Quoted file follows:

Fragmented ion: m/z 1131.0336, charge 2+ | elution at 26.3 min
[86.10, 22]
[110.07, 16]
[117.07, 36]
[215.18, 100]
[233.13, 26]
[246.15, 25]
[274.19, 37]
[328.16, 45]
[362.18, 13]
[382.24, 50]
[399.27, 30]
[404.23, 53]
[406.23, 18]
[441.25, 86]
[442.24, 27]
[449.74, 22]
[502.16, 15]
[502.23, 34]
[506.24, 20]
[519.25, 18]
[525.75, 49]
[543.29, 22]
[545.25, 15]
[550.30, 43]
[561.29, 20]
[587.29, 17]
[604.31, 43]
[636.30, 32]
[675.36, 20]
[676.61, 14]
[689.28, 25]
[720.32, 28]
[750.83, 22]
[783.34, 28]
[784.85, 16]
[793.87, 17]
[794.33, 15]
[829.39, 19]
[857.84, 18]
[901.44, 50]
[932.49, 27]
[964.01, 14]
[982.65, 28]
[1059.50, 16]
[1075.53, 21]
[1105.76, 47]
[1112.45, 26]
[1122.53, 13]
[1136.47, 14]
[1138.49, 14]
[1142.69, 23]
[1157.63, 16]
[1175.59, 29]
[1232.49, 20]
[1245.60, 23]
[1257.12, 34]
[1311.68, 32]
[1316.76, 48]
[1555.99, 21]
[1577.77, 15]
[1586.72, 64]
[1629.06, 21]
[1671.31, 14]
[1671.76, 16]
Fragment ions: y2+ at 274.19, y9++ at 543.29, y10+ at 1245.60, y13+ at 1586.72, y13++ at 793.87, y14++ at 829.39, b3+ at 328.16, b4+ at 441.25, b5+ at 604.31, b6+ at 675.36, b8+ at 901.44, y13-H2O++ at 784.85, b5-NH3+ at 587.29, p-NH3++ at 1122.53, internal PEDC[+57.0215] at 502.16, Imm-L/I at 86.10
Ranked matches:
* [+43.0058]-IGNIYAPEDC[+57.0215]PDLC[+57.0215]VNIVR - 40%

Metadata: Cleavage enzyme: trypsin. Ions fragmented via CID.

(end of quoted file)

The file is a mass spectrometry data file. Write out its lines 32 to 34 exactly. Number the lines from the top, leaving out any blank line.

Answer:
[689.28, 25]
[720.32, 28]
[750.83, 22]